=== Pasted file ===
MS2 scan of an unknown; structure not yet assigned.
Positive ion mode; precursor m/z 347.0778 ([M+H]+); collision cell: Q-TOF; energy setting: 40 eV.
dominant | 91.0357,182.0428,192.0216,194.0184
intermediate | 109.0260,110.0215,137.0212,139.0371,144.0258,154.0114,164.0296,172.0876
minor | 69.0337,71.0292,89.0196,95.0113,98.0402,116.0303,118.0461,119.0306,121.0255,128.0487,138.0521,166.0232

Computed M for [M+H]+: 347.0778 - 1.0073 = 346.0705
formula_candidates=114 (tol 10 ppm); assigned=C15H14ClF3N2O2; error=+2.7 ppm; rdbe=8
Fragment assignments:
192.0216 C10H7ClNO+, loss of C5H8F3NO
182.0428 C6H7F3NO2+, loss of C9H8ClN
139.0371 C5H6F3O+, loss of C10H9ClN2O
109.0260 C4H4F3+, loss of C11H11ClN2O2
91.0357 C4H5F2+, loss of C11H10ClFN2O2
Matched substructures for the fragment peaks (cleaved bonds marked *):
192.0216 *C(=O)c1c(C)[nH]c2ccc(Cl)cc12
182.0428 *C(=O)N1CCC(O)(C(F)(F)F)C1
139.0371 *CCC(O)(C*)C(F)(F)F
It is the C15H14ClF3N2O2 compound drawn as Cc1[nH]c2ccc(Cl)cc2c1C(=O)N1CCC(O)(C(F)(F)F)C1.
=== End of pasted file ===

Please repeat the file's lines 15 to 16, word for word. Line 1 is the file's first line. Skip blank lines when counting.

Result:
192.0216 *C(=O)c1c(C)[nH]c2ccc(Cl)cc12
182.0428 *C(=O)N1CCC(O)(C(F)(F)F)C1